I have spent over 3,000 hours underwater with our whales, dolphins, sea turtles, sharks and marine life here in Hawaii and have come to know these creatures well. In 2015 I was filming an underwater series to document the negative effects of the US Navy near shore submarine activity on our marine life as many of our corals, whales and dolphin were dying from unknown causes.
While doing a scuba dive near a Navy warship in 2015 right offshore of Kauai North Shore I was electrocuted and almost died. At the same time a pod of pilot whales that was in the area also got electrocuted by the Navy underwater weapons testing. I came back to shore along with a dozen pilot whales and was medevaced to the hospital where my life was saved after heart surgery. My pilot whale friends died.
After this event I realized that I am the voice of these whales and I was kept alive to help them get back to a safe ocean home to live in and to educate the world about our amazing marine life with my underwater series. Since 2015 I have done thousands of dives and over 100 movies documenting the effects to our marine life due to military activity and doing my best to speak on behalf of my underwater ohana.
When I met musician Samuel J we knew instantly we had a similar mission in life and when he wrote the song Guardian I knew that the whales were protecting me, so I could protect them. We are each other’s “guardian” because we are inner connected and one being. I live, because they live.
My life is donated to sharing their story and lives with the hopes that humans will once again learn how important our connection is to the whales and other marine life that we share this amazing planet with, spinning through the galaxy.
The song Guardian from Samuels ALBUM INTO THE LIGHT was inspired by the artists strong passion for the oceans and burning concern having witnessed animal exploitation in his recent tours around the globe.
Samuel has partnered with the worlds largest Marine Conservation Society SEASHEPHERD to release this powerful song, in a campaign where half of the proceeds will be donated to Seashepherd and their tireless work to protect the oceans. Thank you. May the Guardians of this world always be with you.
After years in the field Samuel J now works alongside several of the world’s most impactful conservation societies including:
Sea Legacy | https://www.sealegacy.org/
Only One | https://only.one/
Blue Sphere Foundation | https://www.globaldealfornature.org/organization/blue-sphere-foundation/
Sea Shepherd | https://seashepherd.org/
Ambassador of Peace for the Country of Indonesia | https://www.upf.org/chapters/indonesia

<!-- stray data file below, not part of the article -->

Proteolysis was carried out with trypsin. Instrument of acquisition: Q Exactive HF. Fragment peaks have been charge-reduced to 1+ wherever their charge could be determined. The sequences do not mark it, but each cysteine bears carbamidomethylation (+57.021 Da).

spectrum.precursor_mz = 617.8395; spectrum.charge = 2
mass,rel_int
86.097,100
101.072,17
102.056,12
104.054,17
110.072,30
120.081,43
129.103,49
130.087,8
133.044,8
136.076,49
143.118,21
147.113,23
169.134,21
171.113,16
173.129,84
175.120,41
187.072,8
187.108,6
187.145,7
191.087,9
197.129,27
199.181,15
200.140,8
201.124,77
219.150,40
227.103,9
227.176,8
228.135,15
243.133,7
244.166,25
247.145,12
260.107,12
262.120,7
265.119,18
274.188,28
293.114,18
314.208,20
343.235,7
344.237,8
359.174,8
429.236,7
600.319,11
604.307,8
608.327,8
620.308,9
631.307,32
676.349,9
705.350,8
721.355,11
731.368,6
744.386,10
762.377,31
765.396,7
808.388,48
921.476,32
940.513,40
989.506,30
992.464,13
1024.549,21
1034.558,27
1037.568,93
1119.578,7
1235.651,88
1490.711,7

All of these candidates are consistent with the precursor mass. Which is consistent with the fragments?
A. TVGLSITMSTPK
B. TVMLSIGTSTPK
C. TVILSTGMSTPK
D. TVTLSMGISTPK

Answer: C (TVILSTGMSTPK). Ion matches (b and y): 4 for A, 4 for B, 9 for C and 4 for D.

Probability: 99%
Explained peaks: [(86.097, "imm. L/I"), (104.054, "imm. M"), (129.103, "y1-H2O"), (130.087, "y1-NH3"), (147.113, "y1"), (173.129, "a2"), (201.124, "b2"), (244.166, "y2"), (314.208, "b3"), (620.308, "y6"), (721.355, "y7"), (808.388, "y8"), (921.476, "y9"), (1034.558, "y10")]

My 25: The Ocean Between Us
MY 25: The Ocean Between Us – By the age of 6, I had already decided I was going to be a Marine Biologist but I never imagined that by the time I graduated I would be fighting to save the last of a species and documenting the end of an era. It became apparent that the changes that are occurring in our oceans are happening at a staggering rate and that in just my short lifetime, in just 25 years I have been able to observe a rapid decline in health and biodiversity. As a passionate diver that has always had an affinity with our oceans I set out to make this film to show the power of marine protected areas and show a younger generation it is not too late for our generation to make a genuine and lasting impact changing the future of our oceans for the better.
Inka Cresswell Director Statement: In addition to the science behind marine life, film has always been a great passion of mine. Sometimes telling someone why something is magnificent and needs to be protected isn’t enough, they need to be shown. Film creates a unique aid in storytelling, captivating moments that would otherwise go unseen allowing us to illustrate interactions between humans and nature, assisting in the education and inspiration of future marine biologists and conservationists.
After graduating with a degree in marine biology I decided to study a Masters in wildlife filmmaking so I could communicate important ocean conservation messages with a bigger audience highlighting some of the fantastic work marine biologists are doing around the world and sharing complex marine problems in a way that inspires and educates the general public.
This film was created as the final project in my master’s program. I hope you enjoy it.
Contrasts is a declaration of principles on freedom from captivity of marine species. It arises at the beginning of the pandemic, with the aim of generating empathy in the viewer about life in confinement.
All living beings have the right to freedom, and humans cannot claim the right to take freedom from other species or use them for business and human entertainment, and this is what Contrasts tries to sensitize people about.
Diector’s Statement Vanessa Prigollini: Since I was little I had a particular love for whales and dolphins, particularly for orca. I drew orcas all the time, with water colors and every weekend I wanted to go and see Keiko, which was an orca in captivity in Mexico City, where I was raised.
At that time, there was no information about the terrible effects of captivity in whales and dolphins.
Years went by, and as I grew up I realized how sad the look in his eyes was, like if he was dead in life. And then the movie Free Willy came, where Keiko was the star of the movie, and that’s when I knew I wanted to dedicate my life to help orcas and focused in education, as I believe it is KEY to save animals.